And finally, FINALLY I drew my line in the sand: either get the project started or I sell the kids on eBay, give the dog to the gypsies down the road and run away with the panadero. Alas, sweet victory.  Contract signed.

Which leads me to the theme of this post – resurrection.  Not only has the building project begun anew, but so too has this blog. No sooner did I realize, hey, you can start writing again! than I began getting notifications that people were actually reading and (gasp!) following this train wreck in the making.  That sparked a quick panic attack, I mean this is serious business.  I have 7 fans who are waiting with bated breath for my next word as to which sized containers we’re going with, which ventilated facade we’re going to use and how many, if any container doors we’re going to leave exposed. And let’s not forget about my future guest spots on HGTV and guest columns in Dwell magazine.  Oy vey.

If the past year is any indication, let me assure you, that you and I are in for quite a ride.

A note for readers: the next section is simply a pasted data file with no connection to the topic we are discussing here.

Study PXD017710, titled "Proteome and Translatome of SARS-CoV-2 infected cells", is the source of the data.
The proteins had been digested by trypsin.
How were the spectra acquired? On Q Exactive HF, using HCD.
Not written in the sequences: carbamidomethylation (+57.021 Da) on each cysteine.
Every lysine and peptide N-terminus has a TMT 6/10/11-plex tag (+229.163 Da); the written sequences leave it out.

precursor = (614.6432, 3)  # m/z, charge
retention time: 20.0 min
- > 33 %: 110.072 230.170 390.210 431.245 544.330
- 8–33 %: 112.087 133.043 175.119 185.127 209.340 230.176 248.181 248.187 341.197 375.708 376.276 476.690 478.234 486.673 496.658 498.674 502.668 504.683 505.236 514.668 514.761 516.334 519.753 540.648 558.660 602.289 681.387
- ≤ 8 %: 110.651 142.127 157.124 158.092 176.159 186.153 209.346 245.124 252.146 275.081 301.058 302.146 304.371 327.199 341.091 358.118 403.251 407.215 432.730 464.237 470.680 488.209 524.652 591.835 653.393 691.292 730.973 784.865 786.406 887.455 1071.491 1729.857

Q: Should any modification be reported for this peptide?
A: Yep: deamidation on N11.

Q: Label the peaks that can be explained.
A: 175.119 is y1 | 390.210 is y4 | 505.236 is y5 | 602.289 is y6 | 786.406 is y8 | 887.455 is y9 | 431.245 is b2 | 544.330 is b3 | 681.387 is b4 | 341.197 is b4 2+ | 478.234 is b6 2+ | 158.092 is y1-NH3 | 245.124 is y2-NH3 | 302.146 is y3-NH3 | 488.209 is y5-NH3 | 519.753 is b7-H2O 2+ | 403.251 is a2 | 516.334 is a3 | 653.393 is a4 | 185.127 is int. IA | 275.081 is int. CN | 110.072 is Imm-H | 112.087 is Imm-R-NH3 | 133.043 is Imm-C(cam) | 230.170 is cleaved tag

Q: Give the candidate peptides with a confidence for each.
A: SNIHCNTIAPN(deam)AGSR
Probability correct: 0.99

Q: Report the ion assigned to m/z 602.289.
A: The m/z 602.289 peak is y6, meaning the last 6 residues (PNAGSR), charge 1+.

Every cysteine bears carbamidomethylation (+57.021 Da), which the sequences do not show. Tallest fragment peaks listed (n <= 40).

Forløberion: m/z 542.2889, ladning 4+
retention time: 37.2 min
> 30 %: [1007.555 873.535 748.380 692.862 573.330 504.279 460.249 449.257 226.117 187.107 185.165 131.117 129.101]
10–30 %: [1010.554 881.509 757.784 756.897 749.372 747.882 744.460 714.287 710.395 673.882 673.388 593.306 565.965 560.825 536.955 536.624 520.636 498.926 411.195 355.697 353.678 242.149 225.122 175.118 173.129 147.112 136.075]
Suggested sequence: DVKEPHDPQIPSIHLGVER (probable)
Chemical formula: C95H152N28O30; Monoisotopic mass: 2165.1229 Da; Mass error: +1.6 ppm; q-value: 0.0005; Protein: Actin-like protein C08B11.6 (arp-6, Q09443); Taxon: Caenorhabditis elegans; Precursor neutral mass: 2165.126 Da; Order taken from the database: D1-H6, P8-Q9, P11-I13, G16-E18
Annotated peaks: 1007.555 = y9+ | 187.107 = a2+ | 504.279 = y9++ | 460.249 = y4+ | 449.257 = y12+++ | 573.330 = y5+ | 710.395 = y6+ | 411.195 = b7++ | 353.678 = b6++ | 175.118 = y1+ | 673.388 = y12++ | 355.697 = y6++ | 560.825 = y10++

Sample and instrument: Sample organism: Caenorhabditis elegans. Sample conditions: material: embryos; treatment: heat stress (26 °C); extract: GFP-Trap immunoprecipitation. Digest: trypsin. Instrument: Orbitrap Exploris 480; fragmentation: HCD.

Plan A

Anyone who has ever moved will agree: moving sucks.  At 44 I kept thinking, I’m too old for this shit. And then I remembered my favorite aunt. She has moved something like seventeen times, probably more but who’s counting? – upgrading, downgrading, building up, tearing down, gutting, bingeing, purging…you name it; the woman has done it all and always on her own save for borrowed braun of friends.  She bid adieu to each house leaving it better than it had been handed to her and us scratching our heads as to why she would wittingly give up the sweat equity for the next diamond in the rough.  So with her on the forefront of my mind, I am slowly unpacking us into the current and hopefully last rental knowing that I still have one final move to make once the new build is finished.